Well 5 years on from purchasing our house in Westbury, Tasmania we are on the home straight. The last room inside the house to be renovated and probably the most expensive per square meter. THE BATHROOM !!!
Mandy & I had decided early on in the planning stages of the house that we would knock the seperate toilet, short corridor and small bathroom into one good size bathroom that was more in keeping with a four bedroom house.
So what to do to get there? We decided that the way for us to get the bathroom achieved in a quick-ish way but with a professional result was to do the demolition work ourselves and have the professionals do the re-lining of the walls and floors and the plumbing and tiling.
We decided to do the job properly and remove all the plaster and lath on the walls and remove the floor. Starting to talk to builders it took a few discussions to find a builder that would work with us and would do it the way we wanted. Not just a cheap cover up job.
As we had to put the reno through Council we had to have the plans drawn up by a building designer. (thats the rules in Tassie) We used Lateral Building Designs, the same company that drew up the plans for the extension and now good friends.
Whilst talking to Michelle and Richard they mentioned that they had used Deloraine Carpets, 51 Emu Bay Rd, Deloraine, (03) 6362 4374 to do their tiling and they were very happy with the results. Now they are the most local company to us but had not crossed our minds that they did tiling as well as sold tiles. We investigated and had a meeting with Nathan, the owner, who is also a qualified interior designer. We found Nathan’s direct attitude very refreshing and he helped us choose some fantastic tiles. Also he put us on to Dean & Phil from Advantage Tas, local bathroom renovators, based in the Meander Valley.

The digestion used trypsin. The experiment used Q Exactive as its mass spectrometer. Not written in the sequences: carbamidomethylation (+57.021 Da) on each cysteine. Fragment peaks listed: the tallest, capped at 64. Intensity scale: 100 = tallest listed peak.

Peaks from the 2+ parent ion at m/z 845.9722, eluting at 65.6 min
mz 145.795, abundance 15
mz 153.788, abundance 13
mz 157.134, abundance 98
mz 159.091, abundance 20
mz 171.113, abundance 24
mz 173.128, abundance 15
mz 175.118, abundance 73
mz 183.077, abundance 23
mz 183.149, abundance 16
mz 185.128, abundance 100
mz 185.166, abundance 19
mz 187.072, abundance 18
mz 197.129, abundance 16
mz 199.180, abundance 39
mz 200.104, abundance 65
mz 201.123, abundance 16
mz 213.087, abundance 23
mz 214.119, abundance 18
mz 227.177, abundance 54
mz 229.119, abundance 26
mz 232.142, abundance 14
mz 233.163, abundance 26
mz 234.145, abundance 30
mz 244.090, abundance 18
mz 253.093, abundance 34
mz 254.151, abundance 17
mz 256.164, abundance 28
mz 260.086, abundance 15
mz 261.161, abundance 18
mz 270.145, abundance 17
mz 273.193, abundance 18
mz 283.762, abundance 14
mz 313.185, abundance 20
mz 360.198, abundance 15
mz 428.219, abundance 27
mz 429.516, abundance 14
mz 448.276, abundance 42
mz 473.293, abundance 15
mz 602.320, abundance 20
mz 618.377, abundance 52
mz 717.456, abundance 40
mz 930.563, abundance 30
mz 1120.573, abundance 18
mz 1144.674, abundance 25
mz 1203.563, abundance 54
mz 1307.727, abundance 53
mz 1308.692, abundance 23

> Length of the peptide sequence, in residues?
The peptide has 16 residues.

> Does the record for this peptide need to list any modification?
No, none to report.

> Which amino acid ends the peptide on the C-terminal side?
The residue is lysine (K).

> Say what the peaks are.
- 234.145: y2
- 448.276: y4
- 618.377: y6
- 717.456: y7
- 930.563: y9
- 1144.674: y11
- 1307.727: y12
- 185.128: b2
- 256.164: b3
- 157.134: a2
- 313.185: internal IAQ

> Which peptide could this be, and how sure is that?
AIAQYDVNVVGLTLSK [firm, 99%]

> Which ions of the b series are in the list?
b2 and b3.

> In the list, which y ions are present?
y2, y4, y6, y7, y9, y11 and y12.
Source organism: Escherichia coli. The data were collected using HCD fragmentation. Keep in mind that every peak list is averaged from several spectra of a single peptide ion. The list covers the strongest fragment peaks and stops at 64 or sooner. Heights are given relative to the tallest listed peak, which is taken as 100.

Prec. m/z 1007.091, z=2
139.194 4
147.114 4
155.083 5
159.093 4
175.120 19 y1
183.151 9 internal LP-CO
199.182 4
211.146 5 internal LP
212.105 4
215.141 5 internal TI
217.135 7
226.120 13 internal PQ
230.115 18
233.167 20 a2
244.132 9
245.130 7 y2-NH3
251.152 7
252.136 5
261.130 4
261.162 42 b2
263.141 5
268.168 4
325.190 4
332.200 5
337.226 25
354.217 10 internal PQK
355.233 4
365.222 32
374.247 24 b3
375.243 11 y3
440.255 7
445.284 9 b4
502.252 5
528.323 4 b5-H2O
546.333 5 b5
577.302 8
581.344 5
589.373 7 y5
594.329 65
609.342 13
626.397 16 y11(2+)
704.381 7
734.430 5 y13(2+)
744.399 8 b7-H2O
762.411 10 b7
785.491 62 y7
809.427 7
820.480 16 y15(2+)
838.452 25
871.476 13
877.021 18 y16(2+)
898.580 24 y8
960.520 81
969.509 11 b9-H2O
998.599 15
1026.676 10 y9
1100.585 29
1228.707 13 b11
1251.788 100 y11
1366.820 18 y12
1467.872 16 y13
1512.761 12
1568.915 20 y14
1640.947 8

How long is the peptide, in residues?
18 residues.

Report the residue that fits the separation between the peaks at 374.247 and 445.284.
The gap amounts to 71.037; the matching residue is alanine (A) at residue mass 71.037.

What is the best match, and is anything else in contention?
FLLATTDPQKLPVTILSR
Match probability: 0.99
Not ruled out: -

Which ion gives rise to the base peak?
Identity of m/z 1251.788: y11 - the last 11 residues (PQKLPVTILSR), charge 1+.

Dean came and gave us a very reasonable quote so we decided to go ahead.
We started to take the bathroom apart in July, getting the door moved from the original bathroom entrance to the front of the short corridor that we were incorporating into the bathroom. Now we could start creating dust and remove all the plaster and lath. First of all we had to remove the lovely Laminex
We removed approximately two Hiace van loads of plaster of the walls, and bundle upon bundle of laths which make great dry hardwood kindling.
Next was the floor. The plan was to keep the shower operational until the last minute. In the mean while we rigged up a temporary shower in the Laundry space. It works well and is plumbed into the Washing machine taps.
When we started removing the floor we found that the previous bathroom reno had included cutting through bearers to fit bath plumbing and leaving the bearers just nailed to the floorboards with no visible means of support. Also the toilet had been put in and bearers cut and left supported on a pile of bricks.
All in all there was very little damp and no rot. The shower outlet however had not been connected very well and the grey water from the shower had been leaking into the ground under the house.
We removed the shower and the rest of the floor and then the guys from Advantage came in and started to make good again. The plumbing was re-routed and replaced. A new small hand basin was put into the second toilet next door.
We decided to use Carter Holt Harvey Plyfloor, which we used for the extension. It is FSC accredited and a great product to work with. On the walls we used cement sheeting.
While we had the walls and floors open we insulated with wool batts in the walls and a polystyrene product that squeezes between the joists and is very easy to fit.
Next stage was waterproofing which happened today. Aiden, the tiler, works for Deloraine Carpets. He also delivered the tiles we had chosen which are massive, 750mm x 450mm italian stone tiles for the floor and one wall.
The sustainable points of this bathroom are:
- Insulated walls and floors and ceiling
- Toilet plumbed into water tanks
- Water saving shower head 4.5l per minute
- LED lighting
- Recycled timber vanity
- Secondhand vanity sink
- skylight in South wall letting light into hall
- Recycled door moved